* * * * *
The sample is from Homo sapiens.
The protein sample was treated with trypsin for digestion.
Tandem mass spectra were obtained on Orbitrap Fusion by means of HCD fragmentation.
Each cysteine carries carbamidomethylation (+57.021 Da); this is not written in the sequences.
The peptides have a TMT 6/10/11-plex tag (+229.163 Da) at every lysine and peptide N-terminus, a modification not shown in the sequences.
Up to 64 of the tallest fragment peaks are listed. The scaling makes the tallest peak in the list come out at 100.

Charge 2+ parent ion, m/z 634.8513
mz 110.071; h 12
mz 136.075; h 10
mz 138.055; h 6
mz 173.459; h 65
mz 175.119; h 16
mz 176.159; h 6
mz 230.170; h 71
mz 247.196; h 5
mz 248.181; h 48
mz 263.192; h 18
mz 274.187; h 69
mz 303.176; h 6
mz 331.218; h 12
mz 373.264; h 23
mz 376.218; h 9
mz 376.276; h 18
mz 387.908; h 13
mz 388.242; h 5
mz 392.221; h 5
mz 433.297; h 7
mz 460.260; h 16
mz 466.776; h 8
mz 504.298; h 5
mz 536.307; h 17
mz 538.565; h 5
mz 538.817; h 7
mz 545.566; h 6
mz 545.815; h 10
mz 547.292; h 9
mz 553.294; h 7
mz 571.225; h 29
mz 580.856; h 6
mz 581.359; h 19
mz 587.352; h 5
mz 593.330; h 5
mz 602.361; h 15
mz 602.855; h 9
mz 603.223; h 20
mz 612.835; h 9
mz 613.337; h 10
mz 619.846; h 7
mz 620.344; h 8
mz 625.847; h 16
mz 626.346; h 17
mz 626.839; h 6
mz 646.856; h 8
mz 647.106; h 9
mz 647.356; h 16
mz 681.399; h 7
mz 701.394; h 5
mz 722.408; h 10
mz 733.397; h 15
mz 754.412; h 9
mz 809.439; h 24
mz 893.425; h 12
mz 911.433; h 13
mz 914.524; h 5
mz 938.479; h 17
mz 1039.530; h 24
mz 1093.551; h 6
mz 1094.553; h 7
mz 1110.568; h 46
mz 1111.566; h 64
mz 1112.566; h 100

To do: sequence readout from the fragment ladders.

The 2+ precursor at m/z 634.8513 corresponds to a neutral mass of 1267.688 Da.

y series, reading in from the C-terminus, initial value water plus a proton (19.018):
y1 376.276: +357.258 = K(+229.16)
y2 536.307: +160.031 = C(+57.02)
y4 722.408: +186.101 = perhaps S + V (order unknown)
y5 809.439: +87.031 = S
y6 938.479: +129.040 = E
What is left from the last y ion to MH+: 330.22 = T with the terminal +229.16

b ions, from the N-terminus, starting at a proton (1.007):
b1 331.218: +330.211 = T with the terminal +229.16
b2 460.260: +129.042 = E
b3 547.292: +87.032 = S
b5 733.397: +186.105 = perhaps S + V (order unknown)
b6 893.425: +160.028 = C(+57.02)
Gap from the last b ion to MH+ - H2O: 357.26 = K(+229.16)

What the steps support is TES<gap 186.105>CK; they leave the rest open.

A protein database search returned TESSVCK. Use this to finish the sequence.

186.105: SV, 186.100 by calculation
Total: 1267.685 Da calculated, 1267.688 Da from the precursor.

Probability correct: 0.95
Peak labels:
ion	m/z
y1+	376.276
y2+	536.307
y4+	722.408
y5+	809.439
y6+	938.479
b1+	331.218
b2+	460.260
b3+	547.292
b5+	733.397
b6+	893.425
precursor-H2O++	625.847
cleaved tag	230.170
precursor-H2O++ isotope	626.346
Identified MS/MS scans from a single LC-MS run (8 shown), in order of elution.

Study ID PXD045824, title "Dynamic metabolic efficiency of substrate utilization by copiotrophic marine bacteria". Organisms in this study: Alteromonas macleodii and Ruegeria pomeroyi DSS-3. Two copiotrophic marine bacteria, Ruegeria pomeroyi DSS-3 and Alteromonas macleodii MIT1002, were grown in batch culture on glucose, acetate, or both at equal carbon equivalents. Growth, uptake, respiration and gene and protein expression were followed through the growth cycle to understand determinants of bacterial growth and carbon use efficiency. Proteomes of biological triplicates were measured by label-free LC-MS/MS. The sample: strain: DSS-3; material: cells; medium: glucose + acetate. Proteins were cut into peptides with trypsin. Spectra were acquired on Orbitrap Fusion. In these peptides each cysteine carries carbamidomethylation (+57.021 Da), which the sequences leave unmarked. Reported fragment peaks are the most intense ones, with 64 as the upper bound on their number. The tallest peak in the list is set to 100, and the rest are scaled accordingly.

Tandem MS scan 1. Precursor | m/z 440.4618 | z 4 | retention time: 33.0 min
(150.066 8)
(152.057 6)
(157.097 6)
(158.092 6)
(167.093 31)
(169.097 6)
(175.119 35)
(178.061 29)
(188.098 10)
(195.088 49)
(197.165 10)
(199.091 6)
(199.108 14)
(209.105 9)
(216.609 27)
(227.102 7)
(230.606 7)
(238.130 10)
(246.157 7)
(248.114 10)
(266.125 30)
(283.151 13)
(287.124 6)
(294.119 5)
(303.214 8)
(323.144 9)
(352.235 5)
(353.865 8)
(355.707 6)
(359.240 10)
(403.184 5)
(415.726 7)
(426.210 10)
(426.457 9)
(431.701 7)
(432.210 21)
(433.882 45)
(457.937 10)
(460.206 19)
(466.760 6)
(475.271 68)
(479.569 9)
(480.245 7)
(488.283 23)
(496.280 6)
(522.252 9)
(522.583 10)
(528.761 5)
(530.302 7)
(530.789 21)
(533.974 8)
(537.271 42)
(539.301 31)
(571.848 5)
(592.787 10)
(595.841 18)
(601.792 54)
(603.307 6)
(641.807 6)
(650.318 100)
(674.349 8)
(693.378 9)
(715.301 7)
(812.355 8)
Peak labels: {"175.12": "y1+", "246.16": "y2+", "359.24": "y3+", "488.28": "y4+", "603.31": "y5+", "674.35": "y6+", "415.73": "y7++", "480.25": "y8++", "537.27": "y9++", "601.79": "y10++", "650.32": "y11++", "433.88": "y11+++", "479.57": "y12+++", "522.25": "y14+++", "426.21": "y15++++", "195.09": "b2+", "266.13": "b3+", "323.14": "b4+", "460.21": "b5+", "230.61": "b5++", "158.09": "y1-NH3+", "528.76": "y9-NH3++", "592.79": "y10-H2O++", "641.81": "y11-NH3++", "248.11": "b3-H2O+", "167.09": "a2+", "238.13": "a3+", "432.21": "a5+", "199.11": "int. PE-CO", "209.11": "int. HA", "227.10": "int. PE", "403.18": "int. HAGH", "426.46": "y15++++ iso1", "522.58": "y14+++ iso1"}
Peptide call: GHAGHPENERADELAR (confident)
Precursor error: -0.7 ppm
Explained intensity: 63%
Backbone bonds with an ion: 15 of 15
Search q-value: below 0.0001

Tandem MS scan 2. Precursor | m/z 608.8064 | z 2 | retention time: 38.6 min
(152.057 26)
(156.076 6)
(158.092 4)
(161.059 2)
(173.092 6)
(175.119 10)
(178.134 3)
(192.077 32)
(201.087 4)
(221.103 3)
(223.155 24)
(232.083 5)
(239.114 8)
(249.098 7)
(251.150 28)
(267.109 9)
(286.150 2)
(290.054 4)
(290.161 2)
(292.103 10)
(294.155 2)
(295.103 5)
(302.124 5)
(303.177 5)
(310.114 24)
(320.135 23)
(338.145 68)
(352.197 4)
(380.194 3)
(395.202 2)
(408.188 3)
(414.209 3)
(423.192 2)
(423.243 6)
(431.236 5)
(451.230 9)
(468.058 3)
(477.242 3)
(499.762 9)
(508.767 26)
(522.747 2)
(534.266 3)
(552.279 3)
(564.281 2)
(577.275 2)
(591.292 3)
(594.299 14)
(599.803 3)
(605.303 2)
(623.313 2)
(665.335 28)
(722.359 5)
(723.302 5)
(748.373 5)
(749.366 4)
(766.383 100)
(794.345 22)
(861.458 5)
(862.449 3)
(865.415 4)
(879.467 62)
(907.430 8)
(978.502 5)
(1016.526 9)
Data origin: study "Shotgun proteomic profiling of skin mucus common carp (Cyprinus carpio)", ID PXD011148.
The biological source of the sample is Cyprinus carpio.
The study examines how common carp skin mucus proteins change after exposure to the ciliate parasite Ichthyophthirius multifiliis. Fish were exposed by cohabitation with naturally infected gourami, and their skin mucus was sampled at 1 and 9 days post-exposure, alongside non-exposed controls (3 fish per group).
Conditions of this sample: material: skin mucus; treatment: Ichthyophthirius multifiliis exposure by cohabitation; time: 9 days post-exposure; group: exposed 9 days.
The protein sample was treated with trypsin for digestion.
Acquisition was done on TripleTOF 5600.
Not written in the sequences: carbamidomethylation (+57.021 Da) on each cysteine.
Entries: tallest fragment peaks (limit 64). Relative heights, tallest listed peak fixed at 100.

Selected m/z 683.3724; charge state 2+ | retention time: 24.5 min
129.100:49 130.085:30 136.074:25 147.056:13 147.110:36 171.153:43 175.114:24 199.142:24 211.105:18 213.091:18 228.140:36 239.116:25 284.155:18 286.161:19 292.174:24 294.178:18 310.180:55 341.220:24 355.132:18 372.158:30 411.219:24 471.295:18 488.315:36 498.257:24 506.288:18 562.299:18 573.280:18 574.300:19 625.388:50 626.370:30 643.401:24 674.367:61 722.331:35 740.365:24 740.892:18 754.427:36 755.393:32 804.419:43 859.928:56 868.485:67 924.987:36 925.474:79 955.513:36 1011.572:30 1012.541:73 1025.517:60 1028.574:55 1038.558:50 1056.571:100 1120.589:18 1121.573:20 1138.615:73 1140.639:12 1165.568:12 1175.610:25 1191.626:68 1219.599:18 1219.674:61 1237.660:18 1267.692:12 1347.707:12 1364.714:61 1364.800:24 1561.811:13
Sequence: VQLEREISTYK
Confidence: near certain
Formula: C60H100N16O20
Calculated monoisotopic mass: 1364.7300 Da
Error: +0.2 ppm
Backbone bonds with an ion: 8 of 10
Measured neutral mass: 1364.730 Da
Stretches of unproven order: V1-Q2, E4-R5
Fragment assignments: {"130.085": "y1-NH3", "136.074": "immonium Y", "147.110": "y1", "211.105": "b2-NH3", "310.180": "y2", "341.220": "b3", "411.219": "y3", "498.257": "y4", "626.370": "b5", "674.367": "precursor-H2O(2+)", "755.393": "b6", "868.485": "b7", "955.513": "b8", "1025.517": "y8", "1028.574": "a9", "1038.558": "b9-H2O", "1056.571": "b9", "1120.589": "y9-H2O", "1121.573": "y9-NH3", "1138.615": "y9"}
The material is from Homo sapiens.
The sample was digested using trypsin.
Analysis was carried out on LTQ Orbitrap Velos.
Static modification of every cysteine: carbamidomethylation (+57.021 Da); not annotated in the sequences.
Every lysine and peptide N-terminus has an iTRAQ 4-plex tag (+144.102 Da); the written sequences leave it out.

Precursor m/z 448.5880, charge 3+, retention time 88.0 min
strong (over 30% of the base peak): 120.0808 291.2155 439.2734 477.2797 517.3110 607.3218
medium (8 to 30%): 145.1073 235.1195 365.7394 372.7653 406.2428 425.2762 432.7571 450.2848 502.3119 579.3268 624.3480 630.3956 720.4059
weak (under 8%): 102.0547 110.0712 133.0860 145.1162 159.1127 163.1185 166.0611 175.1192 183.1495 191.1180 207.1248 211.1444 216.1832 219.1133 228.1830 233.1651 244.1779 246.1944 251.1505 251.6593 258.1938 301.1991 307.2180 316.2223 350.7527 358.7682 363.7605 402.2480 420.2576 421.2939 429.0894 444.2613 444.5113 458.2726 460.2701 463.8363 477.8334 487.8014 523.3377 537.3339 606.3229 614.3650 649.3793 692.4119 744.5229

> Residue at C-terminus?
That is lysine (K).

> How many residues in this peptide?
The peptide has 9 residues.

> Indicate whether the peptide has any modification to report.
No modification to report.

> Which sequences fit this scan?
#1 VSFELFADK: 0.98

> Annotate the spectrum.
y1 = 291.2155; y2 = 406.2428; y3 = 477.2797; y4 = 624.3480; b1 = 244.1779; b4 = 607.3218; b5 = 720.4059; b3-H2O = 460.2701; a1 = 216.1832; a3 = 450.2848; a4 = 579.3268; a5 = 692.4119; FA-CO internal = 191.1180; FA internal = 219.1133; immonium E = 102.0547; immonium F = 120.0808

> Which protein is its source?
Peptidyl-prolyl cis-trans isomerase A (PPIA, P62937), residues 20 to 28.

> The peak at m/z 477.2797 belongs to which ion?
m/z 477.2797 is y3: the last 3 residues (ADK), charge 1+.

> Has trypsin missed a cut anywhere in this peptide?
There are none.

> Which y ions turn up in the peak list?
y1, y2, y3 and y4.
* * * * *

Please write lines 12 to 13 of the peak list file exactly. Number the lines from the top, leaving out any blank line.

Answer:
mz 175.119; h 16
mz 176.159; h 6